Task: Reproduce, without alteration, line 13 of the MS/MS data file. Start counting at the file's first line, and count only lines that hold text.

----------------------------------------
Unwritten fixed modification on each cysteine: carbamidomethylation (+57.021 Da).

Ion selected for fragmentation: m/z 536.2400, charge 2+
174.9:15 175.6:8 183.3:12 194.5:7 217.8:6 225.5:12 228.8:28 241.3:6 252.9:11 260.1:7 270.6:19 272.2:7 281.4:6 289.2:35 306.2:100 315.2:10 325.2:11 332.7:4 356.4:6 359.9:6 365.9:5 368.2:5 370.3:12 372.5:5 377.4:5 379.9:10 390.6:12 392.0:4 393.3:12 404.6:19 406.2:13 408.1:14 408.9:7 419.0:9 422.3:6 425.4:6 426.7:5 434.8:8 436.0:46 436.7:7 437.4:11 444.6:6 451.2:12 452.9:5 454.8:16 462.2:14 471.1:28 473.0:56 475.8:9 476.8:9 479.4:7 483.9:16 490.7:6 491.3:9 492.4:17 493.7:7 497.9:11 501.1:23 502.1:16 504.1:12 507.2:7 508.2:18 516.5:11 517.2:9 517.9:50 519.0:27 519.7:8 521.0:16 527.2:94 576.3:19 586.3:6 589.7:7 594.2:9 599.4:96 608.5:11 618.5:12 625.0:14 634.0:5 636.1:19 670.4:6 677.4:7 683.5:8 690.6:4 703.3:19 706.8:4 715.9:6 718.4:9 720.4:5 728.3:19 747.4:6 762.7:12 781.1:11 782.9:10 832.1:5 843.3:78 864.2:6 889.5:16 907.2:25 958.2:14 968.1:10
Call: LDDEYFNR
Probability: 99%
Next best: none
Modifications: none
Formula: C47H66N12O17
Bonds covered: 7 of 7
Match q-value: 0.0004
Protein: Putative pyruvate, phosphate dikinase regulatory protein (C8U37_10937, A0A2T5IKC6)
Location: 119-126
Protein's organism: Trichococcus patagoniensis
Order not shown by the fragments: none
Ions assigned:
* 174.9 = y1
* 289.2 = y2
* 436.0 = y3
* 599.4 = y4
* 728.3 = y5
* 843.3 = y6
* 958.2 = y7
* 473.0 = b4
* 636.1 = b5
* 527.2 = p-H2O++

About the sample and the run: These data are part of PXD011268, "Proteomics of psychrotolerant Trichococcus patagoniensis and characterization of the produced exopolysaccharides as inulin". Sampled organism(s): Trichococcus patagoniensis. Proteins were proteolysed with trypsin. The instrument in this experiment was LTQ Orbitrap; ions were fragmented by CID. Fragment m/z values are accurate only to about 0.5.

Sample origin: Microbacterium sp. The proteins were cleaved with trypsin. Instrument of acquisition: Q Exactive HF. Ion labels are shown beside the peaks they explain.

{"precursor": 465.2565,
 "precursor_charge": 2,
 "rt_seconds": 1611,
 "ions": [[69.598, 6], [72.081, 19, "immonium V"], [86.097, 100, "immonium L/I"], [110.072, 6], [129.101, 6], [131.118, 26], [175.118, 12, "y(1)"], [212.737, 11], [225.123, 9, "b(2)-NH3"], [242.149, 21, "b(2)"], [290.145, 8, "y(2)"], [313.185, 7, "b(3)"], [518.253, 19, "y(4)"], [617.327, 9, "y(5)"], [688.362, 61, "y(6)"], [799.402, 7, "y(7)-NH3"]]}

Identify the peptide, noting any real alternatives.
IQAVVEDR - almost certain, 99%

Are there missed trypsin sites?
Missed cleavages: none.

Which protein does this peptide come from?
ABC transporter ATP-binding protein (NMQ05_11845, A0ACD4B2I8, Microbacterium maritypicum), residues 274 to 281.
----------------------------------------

Protein's organism: Trichococcus patagoniensis